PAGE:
Reviewed by Christopher Dennison
This past Sunday, April 1st, KUVO listeners were treated to a very special edition of Salsa Con Jazz, hosted by Jimmy Trujillo. The great Cuban jazz pianist Chuchito Valdes and his trio of bassist Steve Sachse and drummer Rafael Monteagudo, with special guest Denver’s own Jose Espino on congas, donated their time to KUVO’s Spring Membership Drive with a live performance in the Phyllis A. Greer Performance Studio on their way back to DIA following a couple nights performing in Aspen.
Valdes comes from a bit of a musical dynasty back in Cuba (to borrow a phrase KUVO CEO Alfredo Cruz used to describe him on air); his father, Chucho Valdes, is a great Latin jazz pianist and his grandfather is influential pianist/bandleader Bebo Valdes. He incorporates his background and knowledge of the jazz tradition into the innovative music he creates. He also spoke very briefly between numbers about the importance of both preserving the jazz tradition that arose from the cotton fields in the southern United States around the turn of the 20th Century and elevating this music into the highly respected world-class genre it is today, as Alfredo translated. In addition to exploring the dichotomy of preservation and pioneering progression, Valdes’s music engages both North American styles and styles originating in his island home, continuing to cover new ground in a conversation between Latin music and jazz that has been going on since the 1910s with Jelly Roll Morton’s incorporation of the ubiquitous “Spanish tinge” in his jazz.
From the very start, Valdes captured and held the room’s attention.
The sheer physicality of his playing was the first thing most audience members noticed. The excitement of watching him kept the audience enthralled for the entire set. The group’s first piece was based on a simple mambo bass figure and chord progression that allowed Valdes a lot of room to move around the piano and truly shine. Valdes’s percussive approach to the piano is notable, showcased when he spent a few bars playing polyrhythms on a single note – proving his understanding of the piano as a member of the percussion family first and foremost. He also exhibited some impressive runs, somewhat reminiscent of Art Tatum. The following piece maintained the Latin rhythmic feel, this time with a more subdued attitude, which inspired Valdes to show the softer side of his touch. He ended this piece with a short unaccompanied piano section, featuring delicate, fluttering runs. Another highlight was Sachse’s expressive bass solo in this second number.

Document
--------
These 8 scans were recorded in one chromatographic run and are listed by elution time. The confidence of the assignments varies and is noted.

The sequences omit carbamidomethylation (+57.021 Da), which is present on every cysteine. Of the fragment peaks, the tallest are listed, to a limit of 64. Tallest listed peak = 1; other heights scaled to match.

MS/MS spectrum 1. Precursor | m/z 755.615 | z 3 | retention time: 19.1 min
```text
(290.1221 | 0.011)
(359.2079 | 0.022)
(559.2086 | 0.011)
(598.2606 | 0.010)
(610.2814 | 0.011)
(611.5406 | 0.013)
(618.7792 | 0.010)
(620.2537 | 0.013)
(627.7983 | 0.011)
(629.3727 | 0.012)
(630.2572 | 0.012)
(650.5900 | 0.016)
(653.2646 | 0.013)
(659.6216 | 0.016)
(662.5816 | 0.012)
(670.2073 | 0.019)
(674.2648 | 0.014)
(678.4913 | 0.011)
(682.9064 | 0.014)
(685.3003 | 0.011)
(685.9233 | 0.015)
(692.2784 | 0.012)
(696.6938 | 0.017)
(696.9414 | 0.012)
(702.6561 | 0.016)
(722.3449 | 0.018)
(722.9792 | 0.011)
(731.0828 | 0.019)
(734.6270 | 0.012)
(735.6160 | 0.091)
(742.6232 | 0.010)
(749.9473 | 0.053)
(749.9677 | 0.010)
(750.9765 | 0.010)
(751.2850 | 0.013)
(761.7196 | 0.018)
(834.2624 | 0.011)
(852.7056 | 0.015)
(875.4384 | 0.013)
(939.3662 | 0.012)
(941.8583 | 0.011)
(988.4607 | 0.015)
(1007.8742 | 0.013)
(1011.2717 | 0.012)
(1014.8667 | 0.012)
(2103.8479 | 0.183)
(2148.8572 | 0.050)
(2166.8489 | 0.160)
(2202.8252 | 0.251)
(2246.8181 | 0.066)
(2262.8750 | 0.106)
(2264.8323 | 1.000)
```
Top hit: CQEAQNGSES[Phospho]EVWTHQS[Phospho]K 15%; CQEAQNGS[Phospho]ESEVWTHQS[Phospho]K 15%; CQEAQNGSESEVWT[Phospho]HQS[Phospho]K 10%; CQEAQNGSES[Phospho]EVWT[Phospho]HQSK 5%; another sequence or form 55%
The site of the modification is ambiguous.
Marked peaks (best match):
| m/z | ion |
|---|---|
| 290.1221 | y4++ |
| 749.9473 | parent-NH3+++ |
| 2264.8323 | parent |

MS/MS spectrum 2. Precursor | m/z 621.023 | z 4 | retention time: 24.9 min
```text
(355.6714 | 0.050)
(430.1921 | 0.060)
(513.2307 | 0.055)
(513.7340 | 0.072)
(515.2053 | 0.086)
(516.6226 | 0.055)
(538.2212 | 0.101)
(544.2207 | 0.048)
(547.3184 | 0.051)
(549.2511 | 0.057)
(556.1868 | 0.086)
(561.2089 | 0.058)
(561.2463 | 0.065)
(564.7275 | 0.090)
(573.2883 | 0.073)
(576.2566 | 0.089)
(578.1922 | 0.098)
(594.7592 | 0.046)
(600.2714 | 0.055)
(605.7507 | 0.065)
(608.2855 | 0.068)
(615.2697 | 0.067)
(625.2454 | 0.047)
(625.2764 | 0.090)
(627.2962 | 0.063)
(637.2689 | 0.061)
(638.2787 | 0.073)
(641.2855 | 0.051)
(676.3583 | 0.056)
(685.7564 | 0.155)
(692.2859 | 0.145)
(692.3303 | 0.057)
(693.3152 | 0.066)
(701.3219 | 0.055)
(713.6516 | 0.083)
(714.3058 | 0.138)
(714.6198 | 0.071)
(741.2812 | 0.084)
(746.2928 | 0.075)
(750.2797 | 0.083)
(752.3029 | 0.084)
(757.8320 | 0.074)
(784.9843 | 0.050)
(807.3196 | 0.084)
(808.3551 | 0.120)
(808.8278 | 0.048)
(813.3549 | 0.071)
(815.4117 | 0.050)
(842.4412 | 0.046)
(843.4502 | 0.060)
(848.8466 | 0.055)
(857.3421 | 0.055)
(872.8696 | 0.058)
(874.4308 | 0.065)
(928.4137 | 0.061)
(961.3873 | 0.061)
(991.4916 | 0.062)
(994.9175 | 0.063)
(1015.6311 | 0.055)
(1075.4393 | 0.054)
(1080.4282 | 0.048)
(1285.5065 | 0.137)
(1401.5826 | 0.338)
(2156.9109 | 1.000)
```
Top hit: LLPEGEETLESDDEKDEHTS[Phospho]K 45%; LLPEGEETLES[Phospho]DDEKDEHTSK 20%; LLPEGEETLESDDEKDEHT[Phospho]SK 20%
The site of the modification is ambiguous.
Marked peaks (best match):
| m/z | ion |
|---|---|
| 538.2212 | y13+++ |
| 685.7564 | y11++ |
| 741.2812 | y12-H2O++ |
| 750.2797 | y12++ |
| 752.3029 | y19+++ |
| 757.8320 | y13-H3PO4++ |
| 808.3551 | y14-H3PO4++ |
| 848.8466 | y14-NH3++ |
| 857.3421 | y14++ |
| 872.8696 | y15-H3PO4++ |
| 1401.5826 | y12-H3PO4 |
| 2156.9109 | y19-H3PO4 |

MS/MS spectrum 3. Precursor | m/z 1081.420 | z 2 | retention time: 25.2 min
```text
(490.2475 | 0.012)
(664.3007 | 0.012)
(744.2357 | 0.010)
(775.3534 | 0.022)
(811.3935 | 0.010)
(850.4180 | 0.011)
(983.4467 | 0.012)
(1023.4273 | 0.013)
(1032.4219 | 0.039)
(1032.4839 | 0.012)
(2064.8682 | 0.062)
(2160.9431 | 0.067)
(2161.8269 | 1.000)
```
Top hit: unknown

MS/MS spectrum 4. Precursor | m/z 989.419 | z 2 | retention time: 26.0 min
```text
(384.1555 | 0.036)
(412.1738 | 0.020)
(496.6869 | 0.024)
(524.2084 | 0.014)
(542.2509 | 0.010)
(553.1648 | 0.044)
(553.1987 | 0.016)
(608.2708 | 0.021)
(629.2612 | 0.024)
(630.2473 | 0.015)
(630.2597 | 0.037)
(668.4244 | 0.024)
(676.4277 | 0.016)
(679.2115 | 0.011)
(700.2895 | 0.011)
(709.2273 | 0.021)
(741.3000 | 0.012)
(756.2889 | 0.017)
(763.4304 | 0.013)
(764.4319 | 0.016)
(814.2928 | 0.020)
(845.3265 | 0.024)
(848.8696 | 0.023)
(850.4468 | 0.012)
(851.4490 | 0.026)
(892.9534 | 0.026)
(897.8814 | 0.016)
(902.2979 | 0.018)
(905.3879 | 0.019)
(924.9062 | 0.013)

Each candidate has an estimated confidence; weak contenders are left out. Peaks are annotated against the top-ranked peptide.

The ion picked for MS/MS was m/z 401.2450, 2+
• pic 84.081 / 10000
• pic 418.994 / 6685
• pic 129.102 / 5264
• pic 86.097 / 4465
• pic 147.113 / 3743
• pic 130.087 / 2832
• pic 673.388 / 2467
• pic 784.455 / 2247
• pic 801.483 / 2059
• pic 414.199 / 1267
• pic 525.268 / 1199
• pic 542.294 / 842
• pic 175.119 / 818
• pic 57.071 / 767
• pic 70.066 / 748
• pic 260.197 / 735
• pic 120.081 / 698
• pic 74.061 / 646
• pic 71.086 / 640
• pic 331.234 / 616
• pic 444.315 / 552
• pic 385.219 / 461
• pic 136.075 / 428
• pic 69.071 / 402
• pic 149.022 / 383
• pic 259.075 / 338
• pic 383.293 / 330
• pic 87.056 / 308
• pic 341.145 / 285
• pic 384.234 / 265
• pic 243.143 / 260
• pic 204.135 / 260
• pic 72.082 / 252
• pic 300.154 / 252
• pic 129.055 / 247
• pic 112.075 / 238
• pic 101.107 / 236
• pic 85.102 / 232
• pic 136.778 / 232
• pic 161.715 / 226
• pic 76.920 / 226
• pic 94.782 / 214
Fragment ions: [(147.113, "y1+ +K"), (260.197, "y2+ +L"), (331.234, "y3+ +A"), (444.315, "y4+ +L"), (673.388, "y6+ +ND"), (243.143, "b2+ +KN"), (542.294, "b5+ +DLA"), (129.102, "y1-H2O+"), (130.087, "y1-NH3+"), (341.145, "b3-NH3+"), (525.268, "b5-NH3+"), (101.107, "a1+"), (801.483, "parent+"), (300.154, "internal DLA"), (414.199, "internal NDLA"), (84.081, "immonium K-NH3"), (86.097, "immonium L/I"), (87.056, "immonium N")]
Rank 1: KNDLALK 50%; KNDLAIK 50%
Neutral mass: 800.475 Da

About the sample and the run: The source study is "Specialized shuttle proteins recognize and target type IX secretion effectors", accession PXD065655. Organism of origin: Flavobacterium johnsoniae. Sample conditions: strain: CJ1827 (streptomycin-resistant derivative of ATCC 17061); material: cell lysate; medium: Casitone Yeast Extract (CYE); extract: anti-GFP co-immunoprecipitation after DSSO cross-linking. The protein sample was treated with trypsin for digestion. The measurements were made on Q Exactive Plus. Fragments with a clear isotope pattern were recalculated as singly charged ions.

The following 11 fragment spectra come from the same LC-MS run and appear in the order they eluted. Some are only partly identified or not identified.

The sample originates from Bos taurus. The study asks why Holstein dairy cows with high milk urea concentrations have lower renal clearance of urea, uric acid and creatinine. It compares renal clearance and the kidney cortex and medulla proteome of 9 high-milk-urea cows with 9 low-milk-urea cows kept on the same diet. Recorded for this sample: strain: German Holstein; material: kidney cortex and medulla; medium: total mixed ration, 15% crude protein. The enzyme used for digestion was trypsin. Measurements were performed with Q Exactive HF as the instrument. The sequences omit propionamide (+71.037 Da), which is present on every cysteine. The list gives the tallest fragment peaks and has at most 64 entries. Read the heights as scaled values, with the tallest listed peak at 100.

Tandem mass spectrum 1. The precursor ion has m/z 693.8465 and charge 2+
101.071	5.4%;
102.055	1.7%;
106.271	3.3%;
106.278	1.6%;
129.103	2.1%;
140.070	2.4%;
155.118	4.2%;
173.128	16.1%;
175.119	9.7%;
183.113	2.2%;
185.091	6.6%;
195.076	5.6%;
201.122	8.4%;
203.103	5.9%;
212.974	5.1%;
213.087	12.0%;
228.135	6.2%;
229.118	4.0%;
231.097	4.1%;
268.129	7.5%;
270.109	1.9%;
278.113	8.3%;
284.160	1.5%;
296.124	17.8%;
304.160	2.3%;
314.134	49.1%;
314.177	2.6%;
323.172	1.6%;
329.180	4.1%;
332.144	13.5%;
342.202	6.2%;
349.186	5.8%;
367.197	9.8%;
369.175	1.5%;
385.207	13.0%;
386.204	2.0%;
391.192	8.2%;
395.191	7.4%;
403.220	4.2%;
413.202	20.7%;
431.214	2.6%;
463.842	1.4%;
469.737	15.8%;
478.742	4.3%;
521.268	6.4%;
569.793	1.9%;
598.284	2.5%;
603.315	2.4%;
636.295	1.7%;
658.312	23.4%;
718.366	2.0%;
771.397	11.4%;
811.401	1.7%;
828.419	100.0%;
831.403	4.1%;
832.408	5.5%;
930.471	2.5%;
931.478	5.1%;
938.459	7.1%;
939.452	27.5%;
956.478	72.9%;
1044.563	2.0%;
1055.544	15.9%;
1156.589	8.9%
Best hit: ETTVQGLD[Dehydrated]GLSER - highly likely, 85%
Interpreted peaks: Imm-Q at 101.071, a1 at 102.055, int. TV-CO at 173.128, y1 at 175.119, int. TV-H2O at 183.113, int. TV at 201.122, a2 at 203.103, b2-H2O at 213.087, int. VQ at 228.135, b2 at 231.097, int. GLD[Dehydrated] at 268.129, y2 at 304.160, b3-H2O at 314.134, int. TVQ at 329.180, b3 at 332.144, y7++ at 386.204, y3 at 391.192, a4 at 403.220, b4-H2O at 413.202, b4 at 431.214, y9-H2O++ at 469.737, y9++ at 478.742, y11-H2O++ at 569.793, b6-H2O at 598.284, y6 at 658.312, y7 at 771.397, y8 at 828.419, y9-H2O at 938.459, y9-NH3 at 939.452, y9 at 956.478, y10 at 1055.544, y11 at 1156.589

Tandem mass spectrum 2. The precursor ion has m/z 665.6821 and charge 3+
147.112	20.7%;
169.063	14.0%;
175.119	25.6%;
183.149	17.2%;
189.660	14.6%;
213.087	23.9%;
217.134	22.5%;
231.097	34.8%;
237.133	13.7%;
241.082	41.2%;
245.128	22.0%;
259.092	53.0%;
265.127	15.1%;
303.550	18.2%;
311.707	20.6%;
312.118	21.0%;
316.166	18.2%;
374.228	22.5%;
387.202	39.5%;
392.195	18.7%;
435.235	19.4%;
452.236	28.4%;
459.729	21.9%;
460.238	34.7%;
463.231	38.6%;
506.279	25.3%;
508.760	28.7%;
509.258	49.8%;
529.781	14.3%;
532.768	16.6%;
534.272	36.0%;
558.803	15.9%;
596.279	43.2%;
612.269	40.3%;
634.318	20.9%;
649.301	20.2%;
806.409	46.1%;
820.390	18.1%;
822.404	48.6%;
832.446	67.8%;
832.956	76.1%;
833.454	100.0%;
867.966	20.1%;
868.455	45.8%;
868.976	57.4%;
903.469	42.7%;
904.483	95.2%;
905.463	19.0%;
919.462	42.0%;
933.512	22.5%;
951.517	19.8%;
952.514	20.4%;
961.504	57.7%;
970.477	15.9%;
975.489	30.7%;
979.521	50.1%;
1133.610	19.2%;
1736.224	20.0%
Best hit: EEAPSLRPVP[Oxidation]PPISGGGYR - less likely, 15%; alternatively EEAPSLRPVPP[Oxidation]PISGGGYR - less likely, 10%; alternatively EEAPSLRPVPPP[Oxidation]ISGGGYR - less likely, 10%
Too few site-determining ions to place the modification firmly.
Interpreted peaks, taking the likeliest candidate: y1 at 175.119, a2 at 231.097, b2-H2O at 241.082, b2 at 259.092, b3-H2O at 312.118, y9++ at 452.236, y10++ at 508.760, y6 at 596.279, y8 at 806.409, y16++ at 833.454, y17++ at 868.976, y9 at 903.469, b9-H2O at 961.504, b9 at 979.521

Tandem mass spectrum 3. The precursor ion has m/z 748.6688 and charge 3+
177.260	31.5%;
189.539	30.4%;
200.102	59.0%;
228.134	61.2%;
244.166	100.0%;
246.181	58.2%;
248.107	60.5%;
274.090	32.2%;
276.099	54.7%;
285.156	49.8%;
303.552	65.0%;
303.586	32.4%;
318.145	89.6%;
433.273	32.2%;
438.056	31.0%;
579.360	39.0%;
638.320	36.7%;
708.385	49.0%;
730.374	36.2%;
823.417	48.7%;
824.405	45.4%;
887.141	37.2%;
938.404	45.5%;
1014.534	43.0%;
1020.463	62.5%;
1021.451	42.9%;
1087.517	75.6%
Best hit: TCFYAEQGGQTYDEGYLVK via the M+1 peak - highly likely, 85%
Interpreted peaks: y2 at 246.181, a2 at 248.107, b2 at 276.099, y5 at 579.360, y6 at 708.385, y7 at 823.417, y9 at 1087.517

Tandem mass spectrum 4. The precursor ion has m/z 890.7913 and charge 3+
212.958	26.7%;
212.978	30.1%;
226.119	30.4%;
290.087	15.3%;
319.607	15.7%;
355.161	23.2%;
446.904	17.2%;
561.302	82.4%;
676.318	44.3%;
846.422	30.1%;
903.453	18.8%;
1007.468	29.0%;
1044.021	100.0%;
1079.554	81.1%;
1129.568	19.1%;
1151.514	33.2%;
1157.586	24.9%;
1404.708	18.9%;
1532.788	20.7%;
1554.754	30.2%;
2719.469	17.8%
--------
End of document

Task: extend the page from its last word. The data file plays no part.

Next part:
The third selection was a swinging twelve-bar blues, with began with some explosive crashes from Monteagudo, who was also featured trading fours with Valdes. Valdes showed his versatility during his solo, utilizing both heavy, syncopated phrases at times and a touch as light as a kitten running down the uppermost octaves of the piano at other times. The group closed their set with their exuberant, bouncy rendition of Billy Strayhorn/Duke Ellington classic “Take the A Train,” in which Valdes used rolling crescendos to transform his piano into the train itself, barreling uptown into 125th Street Station in Harlem.
Overall, the group confirmed for that audience that they are doing what they do for the right reason: to have a great time, making great music. Despite their having had a tremendous week of performances and travel with very little time to rest, one could tell the musicians were really enjoying themselves and glad to be helping out KUVO. And when the band has as much fun as the Chuchito Valdes Quartet did Sunday afternoon, the audience always does, too.